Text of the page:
Crispus

CRISPUS (Gr. Krispos, curled, Acts 18:7-8; 1Cor.1.14). Formerly the ruler of the Jewish synagogue at Corinth; converted under the preaching of Paul and subsequently baptized by him.


CRISPUS (Κρίσπος, G3214, from Lat. “curled,” “curly”) a superintendent of the Corinthian synagogue and an early convert there with his family (Acts 18:8), baptized by Paul (who baptized very few Corinthians, 1 Cor 1:14). Despite his Lat. name, he was not necessarily a proselyte; a Rabbi Crispus occurs in Talmud Jer. Yebamoth 12.2. Most Corinthian Jews opposed the Gospel, and synagogue preaching became impossible (Acts 18:4-8, 12); the conversion of a prominent synagogue official must have been striking. He occurs, mistakenly, for Crescens in some ancient VSS of 2 Timothy 4:10.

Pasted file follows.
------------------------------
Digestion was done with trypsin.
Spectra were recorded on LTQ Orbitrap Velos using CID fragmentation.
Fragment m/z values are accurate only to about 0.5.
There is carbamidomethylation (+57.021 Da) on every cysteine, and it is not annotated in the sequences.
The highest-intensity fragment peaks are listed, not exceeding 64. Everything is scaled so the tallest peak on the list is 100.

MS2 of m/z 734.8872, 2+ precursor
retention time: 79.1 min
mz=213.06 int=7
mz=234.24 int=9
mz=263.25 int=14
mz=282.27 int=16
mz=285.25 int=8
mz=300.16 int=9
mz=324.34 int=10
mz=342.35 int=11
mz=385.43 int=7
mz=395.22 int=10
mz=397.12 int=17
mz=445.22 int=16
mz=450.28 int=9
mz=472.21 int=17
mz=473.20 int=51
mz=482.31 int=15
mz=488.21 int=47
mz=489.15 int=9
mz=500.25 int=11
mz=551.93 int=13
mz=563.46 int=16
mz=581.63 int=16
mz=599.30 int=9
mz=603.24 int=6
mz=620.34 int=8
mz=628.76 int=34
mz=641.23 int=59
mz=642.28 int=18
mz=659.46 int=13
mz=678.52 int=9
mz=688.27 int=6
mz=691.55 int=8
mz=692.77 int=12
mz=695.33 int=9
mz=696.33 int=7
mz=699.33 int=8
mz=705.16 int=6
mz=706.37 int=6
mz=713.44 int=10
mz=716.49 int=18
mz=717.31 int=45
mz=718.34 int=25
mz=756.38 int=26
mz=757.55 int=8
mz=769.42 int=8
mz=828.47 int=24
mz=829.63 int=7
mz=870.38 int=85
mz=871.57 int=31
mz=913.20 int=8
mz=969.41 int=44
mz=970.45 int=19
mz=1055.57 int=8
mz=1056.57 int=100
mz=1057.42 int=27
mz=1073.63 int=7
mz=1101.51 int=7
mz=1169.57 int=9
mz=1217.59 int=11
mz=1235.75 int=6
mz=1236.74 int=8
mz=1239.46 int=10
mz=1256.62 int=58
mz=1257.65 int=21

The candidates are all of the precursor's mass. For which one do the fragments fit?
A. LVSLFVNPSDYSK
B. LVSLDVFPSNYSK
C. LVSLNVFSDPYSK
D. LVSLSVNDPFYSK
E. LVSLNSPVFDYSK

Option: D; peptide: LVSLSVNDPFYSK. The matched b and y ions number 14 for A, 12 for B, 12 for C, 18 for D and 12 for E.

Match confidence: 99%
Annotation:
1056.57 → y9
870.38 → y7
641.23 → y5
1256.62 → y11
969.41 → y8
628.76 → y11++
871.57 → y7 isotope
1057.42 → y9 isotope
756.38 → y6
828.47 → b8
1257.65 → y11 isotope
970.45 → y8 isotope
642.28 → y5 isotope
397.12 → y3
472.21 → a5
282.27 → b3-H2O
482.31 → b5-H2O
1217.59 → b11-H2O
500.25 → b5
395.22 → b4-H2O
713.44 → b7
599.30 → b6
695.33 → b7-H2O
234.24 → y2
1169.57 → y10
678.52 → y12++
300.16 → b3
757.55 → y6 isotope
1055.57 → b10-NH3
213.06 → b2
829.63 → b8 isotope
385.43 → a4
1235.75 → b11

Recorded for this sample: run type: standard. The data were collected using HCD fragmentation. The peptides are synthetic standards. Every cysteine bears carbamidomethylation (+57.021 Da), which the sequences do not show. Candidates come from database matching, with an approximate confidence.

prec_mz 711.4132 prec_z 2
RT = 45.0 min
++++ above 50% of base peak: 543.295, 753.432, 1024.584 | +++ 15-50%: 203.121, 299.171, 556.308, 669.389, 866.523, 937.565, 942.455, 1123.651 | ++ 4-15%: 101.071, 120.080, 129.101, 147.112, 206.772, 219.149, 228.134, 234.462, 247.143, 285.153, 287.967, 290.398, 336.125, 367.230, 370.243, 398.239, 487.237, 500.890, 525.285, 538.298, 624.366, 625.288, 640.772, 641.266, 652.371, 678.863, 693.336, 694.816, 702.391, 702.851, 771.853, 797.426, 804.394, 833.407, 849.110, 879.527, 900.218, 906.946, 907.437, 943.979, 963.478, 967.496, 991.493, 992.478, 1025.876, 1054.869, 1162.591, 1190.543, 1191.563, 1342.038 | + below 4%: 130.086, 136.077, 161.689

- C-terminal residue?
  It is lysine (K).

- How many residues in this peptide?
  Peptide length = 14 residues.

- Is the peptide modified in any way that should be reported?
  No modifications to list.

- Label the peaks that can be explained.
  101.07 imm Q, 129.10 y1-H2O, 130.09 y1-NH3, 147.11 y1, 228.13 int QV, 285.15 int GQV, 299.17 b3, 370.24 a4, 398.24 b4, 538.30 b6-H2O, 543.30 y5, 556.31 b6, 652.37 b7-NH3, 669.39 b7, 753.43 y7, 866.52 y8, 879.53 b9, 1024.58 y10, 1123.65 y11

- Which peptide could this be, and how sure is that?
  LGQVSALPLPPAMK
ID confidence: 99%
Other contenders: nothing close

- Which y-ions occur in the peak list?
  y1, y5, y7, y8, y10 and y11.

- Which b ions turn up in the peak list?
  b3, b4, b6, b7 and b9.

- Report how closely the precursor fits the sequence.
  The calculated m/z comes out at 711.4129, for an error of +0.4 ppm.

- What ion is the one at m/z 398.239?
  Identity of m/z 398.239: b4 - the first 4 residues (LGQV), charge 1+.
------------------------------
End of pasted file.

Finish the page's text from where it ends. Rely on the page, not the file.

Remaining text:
International Standard Bible Encyclopedia (1915)

One of the small number baptized by Paul among the Corinthian Christians (1Co 1:14). He had been ruler of the Jewish synagogue, but he "believed in the Lord with all his house"; and, following Paul, withdrew from the synagogue (Ac 18:7,8). He seems to have been succeeded by Sosthenes (Ac 18:17). According to tradition he became bishop of Aegina.